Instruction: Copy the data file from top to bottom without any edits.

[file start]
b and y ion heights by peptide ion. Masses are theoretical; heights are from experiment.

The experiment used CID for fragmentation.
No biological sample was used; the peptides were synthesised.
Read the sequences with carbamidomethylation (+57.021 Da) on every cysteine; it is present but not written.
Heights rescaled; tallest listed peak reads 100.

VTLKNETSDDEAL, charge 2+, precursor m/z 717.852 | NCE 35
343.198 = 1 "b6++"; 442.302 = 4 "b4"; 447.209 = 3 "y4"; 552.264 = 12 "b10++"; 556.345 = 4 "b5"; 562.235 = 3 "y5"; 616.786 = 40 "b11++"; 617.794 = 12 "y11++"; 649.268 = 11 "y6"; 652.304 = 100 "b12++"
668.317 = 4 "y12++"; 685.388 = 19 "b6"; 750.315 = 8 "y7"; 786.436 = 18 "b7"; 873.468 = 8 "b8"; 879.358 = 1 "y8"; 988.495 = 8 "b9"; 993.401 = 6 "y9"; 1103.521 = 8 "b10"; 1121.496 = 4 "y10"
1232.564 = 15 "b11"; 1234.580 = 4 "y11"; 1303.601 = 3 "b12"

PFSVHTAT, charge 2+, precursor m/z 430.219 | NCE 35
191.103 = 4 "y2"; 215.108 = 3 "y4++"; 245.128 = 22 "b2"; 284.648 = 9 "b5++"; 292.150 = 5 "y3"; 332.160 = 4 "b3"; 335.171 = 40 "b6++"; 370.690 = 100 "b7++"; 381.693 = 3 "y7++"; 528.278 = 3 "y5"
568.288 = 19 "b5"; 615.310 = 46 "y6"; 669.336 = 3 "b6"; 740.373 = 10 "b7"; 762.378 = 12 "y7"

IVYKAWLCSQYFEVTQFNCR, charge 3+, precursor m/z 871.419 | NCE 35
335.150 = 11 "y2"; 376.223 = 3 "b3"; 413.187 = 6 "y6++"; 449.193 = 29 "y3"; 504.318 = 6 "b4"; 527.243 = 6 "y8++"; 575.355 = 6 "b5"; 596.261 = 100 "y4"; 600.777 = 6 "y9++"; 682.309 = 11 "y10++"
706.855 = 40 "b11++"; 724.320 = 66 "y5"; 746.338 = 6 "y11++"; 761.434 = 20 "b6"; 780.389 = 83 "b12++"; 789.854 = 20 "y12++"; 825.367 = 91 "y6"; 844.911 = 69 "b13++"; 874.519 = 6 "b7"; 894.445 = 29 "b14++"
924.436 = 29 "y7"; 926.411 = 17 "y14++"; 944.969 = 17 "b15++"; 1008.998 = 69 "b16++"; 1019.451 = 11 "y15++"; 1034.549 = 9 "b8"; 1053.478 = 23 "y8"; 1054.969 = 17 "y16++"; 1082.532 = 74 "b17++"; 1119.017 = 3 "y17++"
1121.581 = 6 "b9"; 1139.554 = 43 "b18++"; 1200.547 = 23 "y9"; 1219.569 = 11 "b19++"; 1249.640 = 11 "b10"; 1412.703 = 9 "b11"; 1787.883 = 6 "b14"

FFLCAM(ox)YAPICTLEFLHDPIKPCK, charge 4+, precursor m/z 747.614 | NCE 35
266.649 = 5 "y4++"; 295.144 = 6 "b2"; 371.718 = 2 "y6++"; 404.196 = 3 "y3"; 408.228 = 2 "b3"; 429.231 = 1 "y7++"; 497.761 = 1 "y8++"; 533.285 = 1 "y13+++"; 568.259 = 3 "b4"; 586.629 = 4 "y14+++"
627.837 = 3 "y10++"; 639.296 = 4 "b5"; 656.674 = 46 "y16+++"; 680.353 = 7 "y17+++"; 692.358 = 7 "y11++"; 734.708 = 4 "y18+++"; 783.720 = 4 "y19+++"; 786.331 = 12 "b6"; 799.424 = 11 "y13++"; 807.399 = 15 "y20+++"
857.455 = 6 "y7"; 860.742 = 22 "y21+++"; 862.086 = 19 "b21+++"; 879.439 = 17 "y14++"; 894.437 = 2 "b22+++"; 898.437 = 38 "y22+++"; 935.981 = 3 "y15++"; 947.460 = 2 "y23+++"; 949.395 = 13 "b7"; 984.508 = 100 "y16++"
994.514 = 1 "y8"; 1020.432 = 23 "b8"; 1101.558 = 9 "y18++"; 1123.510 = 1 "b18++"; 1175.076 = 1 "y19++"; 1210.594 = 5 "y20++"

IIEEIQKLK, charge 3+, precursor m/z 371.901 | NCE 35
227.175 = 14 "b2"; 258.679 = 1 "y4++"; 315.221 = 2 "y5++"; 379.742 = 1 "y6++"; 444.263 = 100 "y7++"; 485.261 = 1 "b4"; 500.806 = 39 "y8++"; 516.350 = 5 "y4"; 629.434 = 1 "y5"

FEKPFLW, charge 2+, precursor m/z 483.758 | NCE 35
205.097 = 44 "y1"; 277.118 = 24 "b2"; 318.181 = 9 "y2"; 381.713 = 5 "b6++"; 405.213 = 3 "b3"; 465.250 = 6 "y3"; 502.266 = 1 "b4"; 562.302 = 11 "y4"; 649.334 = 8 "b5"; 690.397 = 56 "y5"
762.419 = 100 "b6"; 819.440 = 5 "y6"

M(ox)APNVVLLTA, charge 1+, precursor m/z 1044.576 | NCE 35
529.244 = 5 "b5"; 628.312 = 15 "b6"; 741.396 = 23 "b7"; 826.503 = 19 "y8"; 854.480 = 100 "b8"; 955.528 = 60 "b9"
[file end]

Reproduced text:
b and y ion heights by peptide ion. Masses are theoretical; heights are from experiment.

The experiment used CID for fragmentation.
No biological sample was used; the peptides were synthesised.
Read the sequences with carbamidomethylation (+57.021 Da) on every cysteine; it is present but not written.
Heights rescaled; tallest listed peak reads 100.

VTLKNETSDDEAL, charge 2+, precursor m/z 717.852 | NCE 35
343.198 = 1 "b6++"; 442.302 = 4 "b4"; 447.209 = 3 "y4"; 552.264 = 12 "b10++"; 556.345 = 4 "b5"; 562.235 = 3 "y5"; 616.786 = 40 "b11++"; 617.794 = 12 "y11++"; 649.268 = 11 "y6"; 652.304 = 100 "b12++"
668.317 = 4 "y12++"; 685.388 = 19 "b6"; 750.315 = 8 "y7"; 786.436 = 18 "b7"; 873.468 = 8 "b8"; 879.358 = 1 "y8"; 988.495 = 8 "b9"; 993.401 = 6 "y9"; 1103.521 = 8 "b10"; 1121.496 = 4 "y10"
1232.564 = 15 "b11"; 1234.580 = 4 "y11"; 1303.601 = 3 "b12"

PFSVHTAT, charge 2+, precursor m/z 430.219 | NCE 35
191.103 = 4 "y2"; 215.108 = 3 "y4++"; 245.128 = 22 "b2"; 284.648 = 9 "b5++"; 292.150 = 5 "y3"; 332.160 = 4 "b3"; 335.171 = 40 "b6++"; 370.690 = 100 "b7++"; 381.693 = 3 "y7++"; 528.278 = 3 "y5"
568.288 = 19 "b5"; 615.310 = 46 "y6"; 669.336 = 3 "b6"; 740.373 = 10 "b7"; 762.378 = 12 "y7"

IVYKAWLCSQYFEVTQFNCR, charge 3+, precursor m/z 871.419 | NCE 35
335.150 = 11 "y2"; 376.223 = 3 "b3"; 413.187 = 6 "y6++"; 449.193 = 29 "y3"; 504.318 = 6 "b4"; 527.243 = 6 "y8++"; 575.355 = 6 "b5"; 596.261 = 100 "y4"; 600.777 = 6 "y9++"; 682.309 = 11 "y10++"
706.855 = 40 "b11++"; 724.320 = 66 "y5"; 746.338 = 6 "y11++"; 761.434 = 20 "b6"; 780.389 = 83 "b12++"; 789.854 = 20 "y12++"; 825.367 = 91 "y6"; 844.911 = 69 "b13++"; 874.519 = 6 "b7"; 894.445 = 29 "b14++"
924.436 = 29 "y7"; 926.411 = 17 "y14++"; 944.969 = 17 "b15++"; 1008.998 = 69 "b16++"; 1019.451 = 11 "y15++"; 1034.549 = 9 "b8"; 1053.478 = 23 "y8"; 1054.969 = 17 "y16++"; 1082.532 = 74 "b17++"; 1119.017 = 3 "y17++"
1121.581 = 6 "b9"; 1139.554 = 43 "b18++"; 1200.547 = 23 "y9"; 1219.569 = 11 "b19++"; 1249.640 = 11 "b10"; 1412.703 = 9 "b11"; 1787.883 = 6 "b14"

FFLCAM(ox)YAPICTLEFLHDPIKPCK, charge 4+, precursor m/z 747.614 | NCE 35
266.649 = 5 "y4++"; 295.144 = 6 "b2"; 371.718 = 2 "y6++"; 404.196 = 3 "y3"; 408.228 = 2 "b3"; 429.231 = 1 "y7++"; 497.761 = 1 "y8++"; 533.285 = 1 "y13+++"; 568.259 = 3 "b4"; 586.629 = 4 "y14+++"
627.837 = 3 "y10++"; 639.296 = 4 "b5"; 656.674 = 46 "y16+++"; 680.353 = 7 "y17+++"; 692.358 = 7 "y11++"; 734.708 = 4 "y18+++"; 783.720 = 4 "y19+++"; 786.331 = 12 "b6"; 799.424 = 11 "y13++"; 807.399 = 15 "y20+++"
857.455 = 6 "y7"; 860.742 = 22 "y21+++"; 862.086 = 19 "b21+++"; 879.439 = 17 "y14++"; 894.437 = 2 "b22+++"; 898.437 = 38 "y22+++"; 935.981 = 3 "y15++"; 947.460 = 2 "y23+++"; 949.395 = 13 "b7"; 984.508 = 100 "y16++"
994.514 = 1 "y8"; 1020.432 = 23 "b8"; 1101.558 = 9 "y18++"; 1123.510 = 1 "b18++"; 1175.076 = 1 "y19++"; 1210.594 = 5 "y20++"

IIEEIQKLK, charge 3+, precursor m/z 371.901 | NCE 35
227.175 = 14 "b2"; 258.679 = 1 "y4++"; 315.221 = 2 "y5++"; 379.742 = 1 "y6++"; 444.263 = 100 "y7++"; 485.261 = 1 "b4"; 500.806 = 39 "y8++"; 516.350 = 5 "y4"; 629.434 = 1 "y5"

FEKPFLW, charge 2+, precursor m/z 483.758 | NCE 35
205.097 = 44 "y1"; 277.118 = 24 "b2"; 318.181 = 9 "y2"; 381.713 = 5 "b6++"; 405.213 = 3 "b3"; 465.250 = 6 "y3"; 502.266 = 1 "b4"; 562.302 = 11 "y4"; 649.334 = 8 "b5"; 690.397 = 56 "y5"
762.419 = 100 "b6"; 819.440 = 5 "y6"

M(ox)APNVVLLTA, charge 1+, precursor m/z 1044.576 | NCE 35
529.244 = 5 "b5"; 628.312 = 15 "b6"; 741.396 = 23 "b7"; 826.503 = 19 "y8"; 854.480 = 100 "b8"; 955.528 = 60 "b9"